Nagahama: Home device-monitored sleep BP reveals large artery stiffness
A simple way to assess cardiovascular risks that may have been overlooked by office and home morning blood pressure (BP) measurements is through sleep BP measurement using a home device, suggests a recent study.
The investigators carried out a cross-sectional analysis of a dataset from the Nagahama study (n=5,916), a general population-based cohort, to determine the applicability of sleep BP measured using a home device.
A timer-equipped cuff-oscillometric device (HEM-7080IC) was used to measure home morning BP and sleep BP. Office BP, carotid intima–media thickness (IMT), and brachial–ankle pulse wave velocity (baPWV) were measured at the follow-up investigation of the Nagahama study.
Sleep hypertension (systolic [S]BP ≥120 mm Hg and/or diastolic [D]BP ≥70 mm Hg) correlated with the arterial parameters (IMT: β, 0.051; baPWV: β, 0.141; p<0.001 for both) independently of morning hypertension (IMT: β, 0.093; baPWV: β, 0.216; p<0.001 for both) and irrespective of antihypertensive medication status.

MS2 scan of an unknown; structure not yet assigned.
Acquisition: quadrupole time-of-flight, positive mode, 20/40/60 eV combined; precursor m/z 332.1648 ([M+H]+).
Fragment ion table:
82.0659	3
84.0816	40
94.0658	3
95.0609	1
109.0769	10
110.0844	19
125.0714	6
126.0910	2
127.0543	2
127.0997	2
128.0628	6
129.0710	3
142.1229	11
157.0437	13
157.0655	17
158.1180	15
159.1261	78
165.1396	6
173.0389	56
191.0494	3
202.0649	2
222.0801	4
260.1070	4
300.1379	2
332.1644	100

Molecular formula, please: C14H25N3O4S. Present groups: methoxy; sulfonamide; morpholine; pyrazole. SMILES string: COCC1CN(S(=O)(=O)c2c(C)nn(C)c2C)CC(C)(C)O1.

Individuals with isolated sleep hypertension (n=801) had thicker IMT (0.69±0.14 vs 0.64±0.13 mm; p=0.017) and faster baPWV (1,299±197 vs 1,183±178 cm/s; p<0.001) than those with normal BP.
Furthermore, a sleep SBP ≥110 mm Hg and a sleep DBP ≥65 mm Hg were classified as the lower threshold BP values for the association with arterial parameters.
“High sleep BP has been suggested to be an independent risk factor for cardiovascular outcomes,” according to the investigators.